If you are registered as NSFAS or SU Bursary recipient (joint household of R600 000 or less) you will be able to book the trip without payment.
If you fall outside this group but experience financial stress, send an email to Mr Grant Williams at (email@example.com) and include your name and student number and the required number of trips you need and on which route.
Once it is confirmed that you qualify for a concession you will be contacted, and the trip allocation will be credited onto your Student Card.
In the closing paragraph, management’s position is summed up:
Unfortunately, the SU Night Shuttle service cannot be free to everybody in the long term, because that would imply that some of the student fees of users who have no reasonable chance to use the night shuttle to their homes nearby Stellenbosch campus (the majority of SU students), pay for the few hundred students who do need the service. The introduction of a fee system, albeit via full concessions for the groups outlined above, implements the principle of “user pay”, which brings fiscal discipline to the use of the service. It is the university’s obligation to ensure the long-term sustainability of all SU services and the user-pay principle is an integral part of exercising that responsibility. In addition, the fee addresses the concerns of taxi and private transport operators that they cannot compete with a fee-free service. The latter has a negative impact on relations with our community as well as on the establishment and expansion of public transport services.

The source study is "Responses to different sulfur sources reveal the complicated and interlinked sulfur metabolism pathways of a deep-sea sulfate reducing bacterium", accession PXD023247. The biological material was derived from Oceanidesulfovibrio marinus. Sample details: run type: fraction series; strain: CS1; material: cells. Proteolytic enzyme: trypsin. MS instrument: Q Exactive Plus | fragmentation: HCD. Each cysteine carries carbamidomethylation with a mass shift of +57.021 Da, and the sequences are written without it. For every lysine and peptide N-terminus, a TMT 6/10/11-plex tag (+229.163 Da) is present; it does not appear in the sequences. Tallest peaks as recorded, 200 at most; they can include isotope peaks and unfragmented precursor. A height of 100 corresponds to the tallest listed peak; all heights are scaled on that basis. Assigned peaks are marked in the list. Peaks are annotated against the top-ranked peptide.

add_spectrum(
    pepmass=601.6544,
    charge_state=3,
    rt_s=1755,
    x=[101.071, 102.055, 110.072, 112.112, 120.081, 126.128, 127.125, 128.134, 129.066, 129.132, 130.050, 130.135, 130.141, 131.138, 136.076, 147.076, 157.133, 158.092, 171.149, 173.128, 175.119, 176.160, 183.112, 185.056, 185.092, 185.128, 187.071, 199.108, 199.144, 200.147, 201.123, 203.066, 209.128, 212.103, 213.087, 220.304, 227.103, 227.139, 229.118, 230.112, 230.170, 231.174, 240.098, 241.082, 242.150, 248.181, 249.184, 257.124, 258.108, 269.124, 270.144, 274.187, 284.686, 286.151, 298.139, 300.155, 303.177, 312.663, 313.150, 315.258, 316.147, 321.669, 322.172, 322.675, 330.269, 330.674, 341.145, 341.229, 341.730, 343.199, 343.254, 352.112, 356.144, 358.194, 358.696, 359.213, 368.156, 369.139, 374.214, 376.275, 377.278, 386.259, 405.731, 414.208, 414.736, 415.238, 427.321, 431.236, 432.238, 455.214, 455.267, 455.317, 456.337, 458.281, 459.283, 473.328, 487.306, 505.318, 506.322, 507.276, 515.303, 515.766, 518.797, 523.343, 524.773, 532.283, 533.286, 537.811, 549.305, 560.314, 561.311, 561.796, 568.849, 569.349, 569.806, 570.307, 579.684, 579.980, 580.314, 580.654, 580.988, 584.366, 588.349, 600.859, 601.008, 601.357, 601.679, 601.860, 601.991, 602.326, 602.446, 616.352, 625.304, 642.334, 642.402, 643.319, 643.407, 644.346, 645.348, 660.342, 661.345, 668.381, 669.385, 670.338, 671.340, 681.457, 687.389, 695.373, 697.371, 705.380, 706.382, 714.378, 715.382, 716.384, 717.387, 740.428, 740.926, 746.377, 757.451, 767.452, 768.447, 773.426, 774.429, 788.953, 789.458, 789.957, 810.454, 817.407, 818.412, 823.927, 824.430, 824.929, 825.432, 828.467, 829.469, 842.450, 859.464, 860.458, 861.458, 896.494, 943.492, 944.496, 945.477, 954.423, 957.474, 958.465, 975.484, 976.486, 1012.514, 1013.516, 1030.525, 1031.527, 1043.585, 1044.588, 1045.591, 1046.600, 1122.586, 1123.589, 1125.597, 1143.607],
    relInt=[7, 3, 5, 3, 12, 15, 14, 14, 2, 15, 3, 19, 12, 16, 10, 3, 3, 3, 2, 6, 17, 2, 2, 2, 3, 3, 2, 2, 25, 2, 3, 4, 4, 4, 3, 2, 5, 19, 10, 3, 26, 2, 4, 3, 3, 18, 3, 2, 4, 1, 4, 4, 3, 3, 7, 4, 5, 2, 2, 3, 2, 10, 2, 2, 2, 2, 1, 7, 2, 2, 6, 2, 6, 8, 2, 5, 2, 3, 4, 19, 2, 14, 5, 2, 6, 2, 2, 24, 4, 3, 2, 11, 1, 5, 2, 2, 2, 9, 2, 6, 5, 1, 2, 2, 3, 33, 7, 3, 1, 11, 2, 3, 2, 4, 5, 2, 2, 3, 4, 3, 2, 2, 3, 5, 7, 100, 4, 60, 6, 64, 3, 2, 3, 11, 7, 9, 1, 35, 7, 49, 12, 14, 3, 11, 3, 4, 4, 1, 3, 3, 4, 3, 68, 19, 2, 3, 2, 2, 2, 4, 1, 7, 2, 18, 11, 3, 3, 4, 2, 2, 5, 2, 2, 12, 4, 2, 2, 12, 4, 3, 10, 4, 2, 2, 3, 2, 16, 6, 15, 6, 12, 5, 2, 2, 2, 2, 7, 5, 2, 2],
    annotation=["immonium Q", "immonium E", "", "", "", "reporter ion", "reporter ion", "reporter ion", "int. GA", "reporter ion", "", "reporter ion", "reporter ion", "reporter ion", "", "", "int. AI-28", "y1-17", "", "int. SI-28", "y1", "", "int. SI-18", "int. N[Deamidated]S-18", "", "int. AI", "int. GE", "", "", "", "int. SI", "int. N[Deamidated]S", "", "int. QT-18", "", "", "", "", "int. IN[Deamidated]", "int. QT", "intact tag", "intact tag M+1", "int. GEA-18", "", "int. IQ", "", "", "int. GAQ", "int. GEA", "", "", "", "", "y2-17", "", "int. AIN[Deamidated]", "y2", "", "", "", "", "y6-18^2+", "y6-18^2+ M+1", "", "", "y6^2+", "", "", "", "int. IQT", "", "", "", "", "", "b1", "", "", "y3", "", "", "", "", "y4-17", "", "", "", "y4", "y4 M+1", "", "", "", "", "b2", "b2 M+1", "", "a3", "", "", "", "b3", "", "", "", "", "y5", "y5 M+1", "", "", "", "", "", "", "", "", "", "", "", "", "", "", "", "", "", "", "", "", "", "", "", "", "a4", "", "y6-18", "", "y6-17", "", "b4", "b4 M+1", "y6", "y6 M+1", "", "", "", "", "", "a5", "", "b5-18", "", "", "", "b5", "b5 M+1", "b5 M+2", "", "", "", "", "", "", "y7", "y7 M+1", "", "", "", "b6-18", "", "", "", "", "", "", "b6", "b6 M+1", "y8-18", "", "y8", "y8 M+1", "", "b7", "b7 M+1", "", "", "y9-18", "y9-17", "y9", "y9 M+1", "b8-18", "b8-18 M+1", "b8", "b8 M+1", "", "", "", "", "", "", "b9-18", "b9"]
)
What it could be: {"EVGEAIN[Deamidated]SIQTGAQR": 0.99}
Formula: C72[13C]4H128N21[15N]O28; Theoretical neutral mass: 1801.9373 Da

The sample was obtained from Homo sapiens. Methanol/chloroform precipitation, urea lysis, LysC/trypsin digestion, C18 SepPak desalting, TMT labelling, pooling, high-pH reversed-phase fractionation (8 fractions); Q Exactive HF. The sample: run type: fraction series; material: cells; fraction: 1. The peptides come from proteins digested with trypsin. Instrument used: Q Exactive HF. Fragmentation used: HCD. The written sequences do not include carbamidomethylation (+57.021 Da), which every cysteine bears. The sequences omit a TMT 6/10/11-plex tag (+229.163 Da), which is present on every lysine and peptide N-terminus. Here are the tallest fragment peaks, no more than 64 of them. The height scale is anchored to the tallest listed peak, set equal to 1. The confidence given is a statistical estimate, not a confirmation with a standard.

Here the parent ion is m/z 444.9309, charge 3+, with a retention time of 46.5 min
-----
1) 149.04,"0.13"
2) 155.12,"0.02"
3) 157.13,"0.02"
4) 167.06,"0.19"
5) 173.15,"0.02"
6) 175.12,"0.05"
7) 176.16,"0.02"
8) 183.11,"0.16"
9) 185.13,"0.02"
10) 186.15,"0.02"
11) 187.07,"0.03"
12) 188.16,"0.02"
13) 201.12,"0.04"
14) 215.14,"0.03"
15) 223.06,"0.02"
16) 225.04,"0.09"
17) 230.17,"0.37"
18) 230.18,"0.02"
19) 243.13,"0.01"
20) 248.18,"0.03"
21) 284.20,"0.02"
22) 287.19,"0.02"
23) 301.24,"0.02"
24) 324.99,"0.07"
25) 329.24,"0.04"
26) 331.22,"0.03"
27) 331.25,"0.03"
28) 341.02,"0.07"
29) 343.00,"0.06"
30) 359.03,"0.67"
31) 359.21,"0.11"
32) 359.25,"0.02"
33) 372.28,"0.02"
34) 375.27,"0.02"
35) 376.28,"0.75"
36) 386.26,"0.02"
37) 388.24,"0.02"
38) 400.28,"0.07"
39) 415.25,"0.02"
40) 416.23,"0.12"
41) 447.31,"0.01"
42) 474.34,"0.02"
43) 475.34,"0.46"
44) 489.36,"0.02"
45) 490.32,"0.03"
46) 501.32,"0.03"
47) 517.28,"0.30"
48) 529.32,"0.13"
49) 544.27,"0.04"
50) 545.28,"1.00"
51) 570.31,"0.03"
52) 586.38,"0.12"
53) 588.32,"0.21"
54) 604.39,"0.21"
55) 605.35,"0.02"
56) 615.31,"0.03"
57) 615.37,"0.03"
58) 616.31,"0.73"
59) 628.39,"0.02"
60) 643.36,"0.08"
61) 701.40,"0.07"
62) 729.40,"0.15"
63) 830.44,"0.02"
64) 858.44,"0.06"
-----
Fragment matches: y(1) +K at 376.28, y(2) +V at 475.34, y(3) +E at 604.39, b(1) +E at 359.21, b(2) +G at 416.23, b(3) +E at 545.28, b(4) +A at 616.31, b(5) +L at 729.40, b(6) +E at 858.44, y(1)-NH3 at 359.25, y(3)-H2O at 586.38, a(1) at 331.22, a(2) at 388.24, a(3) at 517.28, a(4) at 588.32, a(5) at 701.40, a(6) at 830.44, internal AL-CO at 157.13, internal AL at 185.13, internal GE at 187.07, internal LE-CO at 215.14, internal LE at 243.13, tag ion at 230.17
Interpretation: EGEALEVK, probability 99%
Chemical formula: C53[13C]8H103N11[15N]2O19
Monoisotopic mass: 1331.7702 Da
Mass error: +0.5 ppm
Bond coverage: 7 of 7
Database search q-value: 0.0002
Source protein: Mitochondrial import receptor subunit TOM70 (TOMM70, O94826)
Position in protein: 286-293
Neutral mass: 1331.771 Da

This has further implications:
- University management is concerned that, if the shuttle service is to be free, students who do not use the shuttle will have to subsidise other students’ use. This is an irrelevant point as taxpayers have already been paying for government subsidies for every student, making it a natural fact that the privileged care for the underprivileged.
- The reference to “fiscal discipline” implies that management sees providing services without additional charge as financially irresponsible and risky. This exposes their hesitance to grant any privileges, financially or not, to needy students.
- Management is concerned that providing a service without additional charge would negatively impact other businesses that would be able to profit from students’ pain, and thus reason that they should do so as well. This also implies that they do not want to provide the service if an outside organisation can do so. Furthermore, universities such as UCT have solved this “issue” by actively collaborating with other businesses in their plight to provide transport for their students.